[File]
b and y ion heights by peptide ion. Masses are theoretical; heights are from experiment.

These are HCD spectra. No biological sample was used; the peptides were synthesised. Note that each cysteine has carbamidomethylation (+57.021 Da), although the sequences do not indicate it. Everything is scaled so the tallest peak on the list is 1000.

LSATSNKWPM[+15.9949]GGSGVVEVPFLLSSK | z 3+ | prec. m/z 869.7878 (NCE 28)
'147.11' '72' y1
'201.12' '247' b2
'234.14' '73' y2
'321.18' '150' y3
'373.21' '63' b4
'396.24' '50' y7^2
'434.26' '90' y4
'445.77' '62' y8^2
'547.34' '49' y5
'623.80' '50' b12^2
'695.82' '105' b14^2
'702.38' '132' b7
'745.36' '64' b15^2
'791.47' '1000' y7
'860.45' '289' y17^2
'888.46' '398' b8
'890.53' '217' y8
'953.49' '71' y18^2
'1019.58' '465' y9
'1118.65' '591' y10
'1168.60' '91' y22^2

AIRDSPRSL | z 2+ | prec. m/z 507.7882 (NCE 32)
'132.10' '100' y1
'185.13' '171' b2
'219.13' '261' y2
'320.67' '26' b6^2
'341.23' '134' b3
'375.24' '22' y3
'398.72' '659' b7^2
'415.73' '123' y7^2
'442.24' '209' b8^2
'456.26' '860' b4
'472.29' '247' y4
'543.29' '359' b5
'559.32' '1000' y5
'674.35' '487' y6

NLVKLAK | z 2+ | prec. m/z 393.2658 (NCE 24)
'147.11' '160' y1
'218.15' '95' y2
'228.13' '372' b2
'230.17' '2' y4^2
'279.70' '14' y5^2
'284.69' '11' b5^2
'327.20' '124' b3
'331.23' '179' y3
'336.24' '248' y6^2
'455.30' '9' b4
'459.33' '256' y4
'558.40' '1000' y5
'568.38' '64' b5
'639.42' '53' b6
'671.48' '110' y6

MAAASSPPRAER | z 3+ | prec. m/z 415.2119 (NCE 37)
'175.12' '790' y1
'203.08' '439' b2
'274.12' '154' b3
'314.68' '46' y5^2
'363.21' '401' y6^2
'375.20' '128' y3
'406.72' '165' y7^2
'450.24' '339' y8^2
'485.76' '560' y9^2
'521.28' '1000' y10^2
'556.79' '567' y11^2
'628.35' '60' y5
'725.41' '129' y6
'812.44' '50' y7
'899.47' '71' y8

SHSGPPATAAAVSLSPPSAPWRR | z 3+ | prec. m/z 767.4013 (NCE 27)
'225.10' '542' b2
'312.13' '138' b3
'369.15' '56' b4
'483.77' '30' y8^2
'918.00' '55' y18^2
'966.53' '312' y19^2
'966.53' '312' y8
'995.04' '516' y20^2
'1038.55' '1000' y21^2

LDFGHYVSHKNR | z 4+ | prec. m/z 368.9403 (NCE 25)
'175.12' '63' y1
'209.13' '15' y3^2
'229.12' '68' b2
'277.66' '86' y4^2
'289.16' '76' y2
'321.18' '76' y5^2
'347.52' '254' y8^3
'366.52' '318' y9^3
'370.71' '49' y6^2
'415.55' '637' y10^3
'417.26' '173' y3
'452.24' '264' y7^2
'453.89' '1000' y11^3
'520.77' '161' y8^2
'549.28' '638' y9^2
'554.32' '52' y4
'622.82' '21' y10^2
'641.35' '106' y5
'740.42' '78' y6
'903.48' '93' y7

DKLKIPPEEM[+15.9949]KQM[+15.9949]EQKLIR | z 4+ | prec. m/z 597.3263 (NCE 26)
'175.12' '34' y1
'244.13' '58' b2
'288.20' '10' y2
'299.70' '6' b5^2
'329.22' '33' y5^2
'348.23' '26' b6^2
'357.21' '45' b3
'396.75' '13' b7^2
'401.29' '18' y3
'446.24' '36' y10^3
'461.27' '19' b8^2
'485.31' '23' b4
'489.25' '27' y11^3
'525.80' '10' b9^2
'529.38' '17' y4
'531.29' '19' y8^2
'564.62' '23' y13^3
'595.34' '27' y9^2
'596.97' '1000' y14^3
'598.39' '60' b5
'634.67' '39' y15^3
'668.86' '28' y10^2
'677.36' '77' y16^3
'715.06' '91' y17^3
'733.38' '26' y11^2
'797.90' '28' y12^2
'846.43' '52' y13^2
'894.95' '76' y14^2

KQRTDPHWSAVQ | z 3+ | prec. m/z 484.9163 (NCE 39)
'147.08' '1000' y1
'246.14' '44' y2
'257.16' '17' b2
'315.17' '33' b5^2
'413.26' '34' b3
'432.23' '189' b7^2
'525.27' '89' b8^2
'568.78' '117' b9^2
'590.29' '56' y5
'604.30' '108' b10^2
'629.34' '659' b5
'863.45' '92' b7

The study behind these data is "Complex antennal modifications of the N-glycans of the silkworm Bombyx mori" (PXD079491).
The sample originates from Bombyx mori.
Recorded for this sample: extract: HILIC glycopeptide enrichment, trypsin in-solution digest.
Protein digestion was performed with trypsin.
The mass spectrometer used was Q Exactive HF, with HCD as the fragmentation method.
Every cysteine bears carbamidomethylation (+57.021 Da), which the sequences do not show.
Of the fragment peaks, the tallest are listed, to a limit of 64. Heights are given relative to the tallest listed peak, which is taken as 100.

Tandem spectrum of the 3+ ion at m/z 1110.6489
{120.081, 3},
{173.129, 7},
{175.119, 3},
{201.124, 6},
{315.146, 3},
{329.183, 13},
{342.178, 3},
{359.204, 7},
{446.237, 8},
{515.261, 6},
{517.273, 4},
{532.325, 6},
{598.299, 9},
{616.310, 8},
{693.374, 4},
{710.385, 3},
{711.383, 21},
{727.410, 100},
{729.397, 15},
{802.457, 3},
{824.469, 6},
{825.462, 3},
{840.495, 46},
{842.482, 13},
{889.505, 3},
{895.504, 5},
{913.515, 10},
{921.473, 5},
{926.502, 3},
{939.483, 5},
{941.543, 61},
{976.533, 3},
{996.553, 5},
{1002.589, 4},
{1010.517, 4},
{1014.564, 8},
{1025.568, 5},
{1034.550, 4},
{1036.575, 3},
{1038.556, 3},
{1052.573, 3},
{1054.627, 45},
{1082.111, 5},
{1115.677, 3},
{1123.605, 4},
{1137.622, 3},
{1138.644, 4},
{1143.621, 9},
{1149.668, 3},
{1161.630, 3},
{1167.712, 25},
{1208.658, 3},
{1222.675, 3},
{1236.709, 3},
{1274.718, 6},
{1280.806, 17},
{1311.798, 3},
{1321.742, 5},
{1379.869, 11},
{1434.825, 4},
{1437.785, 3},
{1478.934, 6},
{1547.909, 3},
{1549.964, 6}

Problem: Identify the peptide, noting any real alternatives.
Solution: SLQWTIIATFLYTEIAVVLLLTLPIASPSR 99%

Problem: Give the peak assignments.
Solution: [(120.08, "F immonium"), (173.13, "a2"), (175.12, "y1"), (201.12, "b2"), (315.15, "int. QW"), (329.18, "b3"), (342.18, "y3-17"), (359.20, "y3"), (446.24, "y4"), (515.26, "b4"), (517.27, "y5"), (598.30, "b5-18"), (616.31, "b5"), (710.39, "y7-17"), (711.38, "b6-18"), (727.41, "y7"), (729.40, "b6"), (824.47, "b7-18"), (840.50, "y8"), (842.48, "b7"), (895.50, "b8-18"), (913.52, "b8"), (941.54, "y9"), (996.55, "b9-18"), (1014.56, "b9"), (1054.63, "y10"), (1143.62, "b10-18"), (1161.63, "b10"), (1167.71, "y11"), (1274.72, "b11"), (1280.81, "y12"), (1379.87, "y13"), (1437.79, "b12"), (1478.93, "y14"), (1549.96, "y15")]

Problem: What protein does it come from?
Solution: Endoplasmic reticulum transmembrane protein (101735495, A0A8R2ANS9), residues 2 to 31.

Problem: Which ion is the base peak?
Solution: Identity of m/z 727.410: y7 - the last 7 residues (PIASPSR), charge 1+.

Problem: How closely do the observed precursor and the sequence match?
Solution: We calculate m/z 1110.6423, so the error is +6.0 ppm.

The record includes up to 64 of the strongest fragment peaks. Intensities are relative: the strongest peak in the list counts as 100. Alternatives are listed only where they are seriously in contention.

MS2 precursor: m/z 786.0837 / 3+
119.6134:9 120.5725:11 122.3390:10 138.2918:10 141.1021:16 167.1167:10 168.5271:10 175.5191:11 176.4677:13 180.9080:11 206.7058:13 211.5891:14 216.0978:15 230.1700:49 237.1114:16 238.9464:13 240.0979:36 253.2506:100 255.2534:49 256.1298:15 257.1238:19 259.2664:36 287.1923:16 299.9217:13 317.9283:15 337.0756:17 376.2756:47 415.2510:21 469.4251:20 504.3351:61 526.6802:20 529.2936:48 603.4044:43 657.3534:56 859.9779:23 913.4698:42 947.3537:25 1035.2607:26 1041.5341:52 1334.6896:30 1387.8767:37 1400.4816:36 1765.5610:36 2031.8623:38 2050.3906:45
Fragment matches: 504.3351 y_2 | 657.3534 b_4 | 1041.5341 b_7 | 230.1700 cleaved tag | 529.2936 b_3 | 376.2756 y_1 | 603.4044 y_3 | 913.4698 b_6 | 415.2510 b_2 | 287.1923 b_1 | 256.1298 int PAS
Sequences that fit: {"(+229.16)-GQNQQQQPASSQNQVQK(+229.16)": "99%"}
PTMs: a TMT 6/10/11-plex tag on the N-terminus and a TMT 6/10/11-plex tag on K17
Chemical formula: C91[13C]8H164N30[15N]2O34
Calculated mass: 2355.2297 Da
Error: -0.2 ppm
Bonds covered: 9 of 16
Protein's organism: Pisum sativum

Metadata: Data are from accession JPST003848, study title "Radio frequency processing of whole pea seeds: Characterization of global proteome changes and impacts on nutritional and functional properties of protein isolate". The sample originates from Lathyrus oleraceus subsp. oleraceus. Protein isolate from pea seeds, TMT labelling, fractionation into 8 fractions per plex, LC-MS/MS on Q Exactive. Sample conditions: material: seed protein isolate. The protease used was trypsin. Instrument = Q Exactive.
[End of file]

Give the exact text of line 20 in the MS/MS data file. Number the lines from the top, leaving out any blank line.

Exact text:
'890.53' '217' y8